At the currents you are showing, a flashlight would be a good application.  Realistically, the temperature of my flashlight can range from 7 degrees F and if it is warm out (say up in an attic on a hot summer day doing an inspection) it could be up to 120 degrees F ambient, and if operating for 15 minutes, internally it could reach 160 degrees F- easily.  This range could be much wider, depending on where in the world you are, and time of day.

    Since the part you mention is devoid of critical details, lets use the TPS40071:

    Internal Error amp feedback regulation voltage low of 0.690V and up to 0.715V

    Input bias current -250nA to 0nA (creates an effective error in the feedback divider)

    Skip to current limit offset voltage -75mV to -30mV over temperature.

    Add to that the current sink into the current limit, which varies from 80 to 125uA.

    Now, lets jump to an external MOSFET one may use, to give us an idea of what happens to the MOSFET, especially considering temperature. Lets use a common MOSFET datasheet, say the FDS6612A found here:

    www.fairchildsemi.com/.../FDS6612A.pdf

    In figure 3, you can see the temperature causes the on resistance to vary by a factor (1 being the value at 25C).  7 degrees F is -14 degrees C, and 160 degrees F is 71 degrees C.  However the die inside can be much hotter, and there isn't much room in a flashlight, and I've never seen the MOSFETs drain, or "thermal pad" attached to the body of the flashlight.  The boards are tiny, and they don't have room for even the minimum pad.  So lets say the die is cold at first, and eventually internally it heats up an additional 50 degrees C over 15 minutes.  So, we are looking at -14°C to 121°C (71 +50). So, using Fig. 3, we see the MOSFETs' on-resistance will vary from a factor of more than 0.9 to 1.4, about a 50% variation in on-resistance (depending on how you look at it).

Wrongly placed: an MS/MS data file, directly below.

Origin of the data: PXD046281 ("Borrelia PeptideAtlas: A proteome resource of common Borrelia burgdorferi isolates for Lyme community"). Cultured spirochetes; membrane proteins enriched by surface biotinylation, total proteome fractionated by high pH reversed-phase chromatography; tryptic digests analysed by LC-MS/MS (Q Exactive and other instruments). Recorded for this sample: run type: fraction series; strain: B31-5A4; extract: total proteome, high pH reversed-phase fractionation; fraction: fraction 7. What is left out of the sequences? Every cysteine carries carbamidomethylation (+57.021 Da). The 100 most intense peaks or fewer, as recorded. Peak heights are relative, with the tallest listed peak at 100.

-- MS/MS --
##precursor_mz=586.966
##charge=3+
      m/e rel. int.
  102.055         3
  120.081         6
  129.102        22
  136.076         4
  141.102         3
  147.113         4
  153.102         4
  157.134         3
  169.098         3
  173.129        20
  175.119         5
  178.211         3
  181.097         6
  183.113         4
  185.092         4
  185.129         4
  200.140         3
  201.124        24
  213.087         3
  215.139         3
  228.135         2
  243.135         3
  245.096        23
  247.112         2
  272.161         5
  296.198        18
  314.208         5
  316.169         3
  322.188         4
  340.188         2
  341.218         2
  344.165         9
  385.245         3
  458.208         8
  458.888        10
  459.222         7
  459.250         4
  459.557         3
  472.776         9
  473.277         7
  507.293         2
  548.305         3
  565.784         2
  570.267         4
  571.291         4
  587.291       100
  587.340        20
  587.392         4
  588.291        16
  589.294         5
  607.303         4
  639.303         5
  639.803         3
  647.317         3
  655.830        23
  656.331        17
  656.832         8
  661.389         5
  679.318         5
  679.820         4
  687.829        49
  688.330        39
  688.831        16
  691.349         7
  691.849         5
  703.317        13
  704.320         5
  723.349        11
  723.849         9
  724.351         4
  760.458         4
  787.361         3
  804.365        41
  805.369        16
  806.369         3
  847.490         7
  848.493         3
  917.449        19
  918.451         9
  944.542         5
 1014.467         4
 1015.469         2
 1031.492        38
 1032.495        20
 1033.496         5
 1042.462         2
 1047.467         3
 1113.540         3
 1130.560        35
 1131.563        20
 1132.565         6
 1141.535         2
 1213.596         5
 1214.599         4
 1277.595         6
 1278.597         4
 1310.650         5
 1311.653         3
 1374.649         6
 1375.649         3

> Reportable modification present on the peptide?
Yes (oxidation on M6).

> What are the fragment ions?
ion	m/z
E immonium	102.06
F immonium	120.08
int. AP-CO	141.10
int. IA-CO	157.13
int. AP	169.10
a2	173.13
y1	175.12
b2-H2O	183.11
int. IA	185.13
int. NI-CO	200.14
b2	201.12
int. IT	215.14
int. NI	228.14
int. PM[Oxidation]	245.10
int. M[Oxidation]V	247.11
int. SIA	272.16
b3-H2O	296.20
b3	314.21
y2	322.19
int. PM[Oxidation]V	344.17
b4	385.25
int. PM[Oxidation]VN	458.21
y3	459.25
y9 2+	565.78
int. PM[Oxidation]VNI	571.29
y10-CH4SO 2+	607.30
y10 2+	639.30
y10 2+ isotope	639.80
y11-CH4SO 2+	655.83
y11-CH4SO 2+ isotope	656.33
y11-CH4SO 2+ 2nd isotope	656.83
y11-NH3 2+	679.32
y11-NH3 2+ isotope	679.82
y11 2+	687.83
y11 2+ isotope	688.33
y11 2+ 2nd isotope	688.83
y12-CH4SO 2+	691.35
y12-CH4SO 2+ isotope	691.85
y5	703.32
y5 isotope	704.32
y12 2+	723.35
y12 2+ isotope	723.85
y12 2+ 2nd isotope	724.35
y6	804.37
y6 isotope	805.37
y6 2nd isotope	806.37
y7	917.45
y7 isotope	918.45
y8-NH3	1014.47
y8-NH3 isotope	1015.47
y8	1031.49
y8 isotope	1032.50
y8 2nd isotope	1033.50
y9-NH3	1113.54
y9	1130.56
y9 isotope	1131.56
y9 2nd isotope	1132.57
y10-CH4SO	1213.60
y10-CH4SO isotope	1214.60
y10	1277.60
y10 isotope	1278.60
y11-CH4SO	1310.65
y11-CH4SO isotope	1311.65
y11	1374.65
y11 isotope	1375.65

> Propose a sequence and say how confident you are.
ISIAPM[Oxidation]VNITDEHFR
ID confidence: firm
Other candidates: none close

Now, on the same datasheet we jump back to page 2, and look at the Rds(on) which is specified at 25°C, lets use the 10V gate drive, nominal 0.019 ohms to 0.022 ohms max, with no mention of the minimum. From experience, the minimum can easily be the same amount lower, so lets use 0.016 ohms for that.  Remember, this is at 25°C, so we already get a 28% variation part to part, add to that the 50% percent on-resistance variation due to temperature, and you are looking at a 78% variation of the MOSFET on-resistance over temperature.

    Now, go back to all the errors accumulated in the chip's reference, bias current, and current limit offset and consider it all together.

    It gets even tougher if you need the current limit to always function as it should, and you need to specify in a MOSFET that can handle all the errors, without letting out the smoke- seriously increasing the cost of the design, and lowering the efficiency.

    It would be nice if the chip designers would consider these basic realities, and compensate for them.  However the designer probably figured the chip would end up in a cable/dish control box that sit's in a climate controlled living room, and assumes the designer has plenty enough room to put a 1" square patch of 2 oz. copper on the MOSFET, or has room a heatsink for the SO-8.  Although this isn't the case much of the time, were one may be limited by space, no flowing air, no heatsink, and has to use 1/2 oz copper due to a part that is only in a CSP scale package, or 0.3mm pitch BGA FPGA.

    Though the idea might work okay for a really low power flashlight that uses a T1-3/4 LED, but their price point is already so low that they use the button cell's own internal resistance to limit the current, since they can't afford the cost of all the additional electronics.  Though maybe it could make sense in a cell phone.

    Consider all this again when you have 350mA to 3.0 Amps flowing in the LED in common flashlights where the price point is high enough to have decent electronics.  Some of the high performance flashlights are driving 9 Amps into a Luminous Devices LED, or using an array of multiple high power LEDs from companies like CREE, Royal Philips LumiLEDs, OSRAM, etc...

    Just some thoughts to muse/chew on.

Children
No Data